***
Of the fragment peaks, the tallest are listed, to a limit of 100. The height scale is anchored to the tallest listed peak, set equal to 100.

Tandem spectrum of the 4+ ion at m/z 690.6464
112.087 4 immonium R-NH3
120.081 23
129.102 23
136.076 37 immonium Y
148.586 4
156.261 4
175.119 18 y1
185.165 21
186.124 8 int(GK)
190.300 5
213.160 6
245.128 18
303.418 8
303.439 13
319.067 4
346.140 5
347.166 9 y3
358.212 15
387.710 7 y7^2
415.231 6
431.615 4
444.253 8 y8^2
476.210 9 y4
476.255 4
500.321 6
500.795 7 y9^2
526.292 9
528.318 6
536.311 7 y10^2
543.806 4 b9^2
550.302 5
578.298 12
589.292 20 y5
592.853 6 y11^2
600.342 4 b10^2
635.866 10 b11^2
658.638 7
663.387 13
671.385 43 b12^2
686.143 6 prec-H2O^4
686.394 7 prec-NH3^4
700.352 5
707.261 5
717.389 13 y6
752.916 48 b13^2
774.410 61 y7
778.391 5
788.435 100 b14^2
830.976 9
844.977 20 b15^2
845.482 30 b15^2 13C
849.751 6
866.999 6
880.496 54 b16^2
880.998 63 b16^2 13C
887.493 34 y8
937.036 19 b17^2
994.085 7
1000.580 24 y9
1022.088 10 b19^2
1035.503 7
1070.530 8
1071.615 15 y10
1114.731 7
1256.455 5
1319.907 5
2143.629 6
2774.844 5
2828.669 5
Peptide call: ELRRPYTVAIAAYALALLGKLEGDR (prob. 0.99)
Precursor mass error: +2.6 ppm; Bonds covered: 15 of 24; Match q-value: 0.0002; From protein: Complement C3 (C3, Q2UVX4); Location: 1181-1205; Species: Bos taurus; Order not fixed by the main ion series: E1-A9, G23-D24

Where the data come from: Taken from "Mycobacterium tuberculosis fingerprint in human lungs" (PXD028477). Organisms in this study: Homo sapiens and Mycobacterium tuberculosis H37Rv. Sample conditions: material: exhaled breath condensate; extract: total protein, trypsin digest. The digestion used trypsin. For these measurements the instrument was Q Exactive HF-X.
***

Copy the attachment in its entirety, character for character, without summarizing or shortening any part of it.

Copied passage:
Of the fragment peaks, the tallest are listed, to a limit of 100. The height scale is anchored to the tallest listed peak, set equal to 100.

Tandem spectrum of the 4+ ion at m/z 690.6464
112.087 4 immonium R-NH3
120.081 23
129.102 23
136.076 37 immonium Y
148.586 4
156.261 4
175.119 18 y1
185.165 21
186.124 8 int(GK)
190.300 5
213.160 6
245.128 18
303.418 8
303.439 13
319.067 4
346.140 5
347.166 9 y3
358.212 15
387.710 7 y7^2
415.231 6
431.615 4
444.253 8 y8^2
476.210 9 y4
476.255 4
500.321 6
500.795 7 y9^2
526.292 9
528.318 6
536.311 7 y10^2
543.806 4 b9^2
550.302 5
578.298 12
589.292 20 y5
592.853 6 y11^2
600.342 4 b10^2
635.866 10 b11^2
658.638 7
663.387 13
671.385 43 b12^2
686.143 6 prec-H2O^4
686.394 7 prec-NH3^4
700.352 5
707.261 5
717.389 13 y6
752.916 48 b13^2
774.410 61 y7
778.391 5
788.435 100 b14^2
830.976 9
844.977 20 b15^2
845.482 30 b15^2 13C
849.751 6
866.999 6
880.496 54 b16^2
880.998 63 b16^2 13C
887.493 34 y8
937.036 19 b17^2
994.085 7
1000.580 24 y9
1022.088 10 b19^2
1035.503 7
1070.530 8
1071.615 15 y10
1114.731 7
1256.455 5
1319.907 5
2143.629 6
2774.844 5
2828.669 5
Peptide call: ELRRPYTVAIAAYALALLGKLEGDR (prob. 0.99)
Precursor mass error: +2.6 ppm; Bonds covered: 15 of 24; Match q-value: 0.0002; From protein: Complement C3 (C3, Q2UVX4); Location: 1181-1205; Species: Bos taurus; Order not fixed by the main ion series: E1-A9, G23-D24

Where the data come from: Taken from "Mycobacterium tuberculosis fingerprint in human lungs" (PXD028477). Organisms in this study: Homo sapiens and Mycobacterium tuberculosis H37Rv. Sample conditions: material: exhaled breath condensate; extract: total protein, trypsin digest. The digestion used trypsin. For these measurements the instrument was Q Exactive HF-X.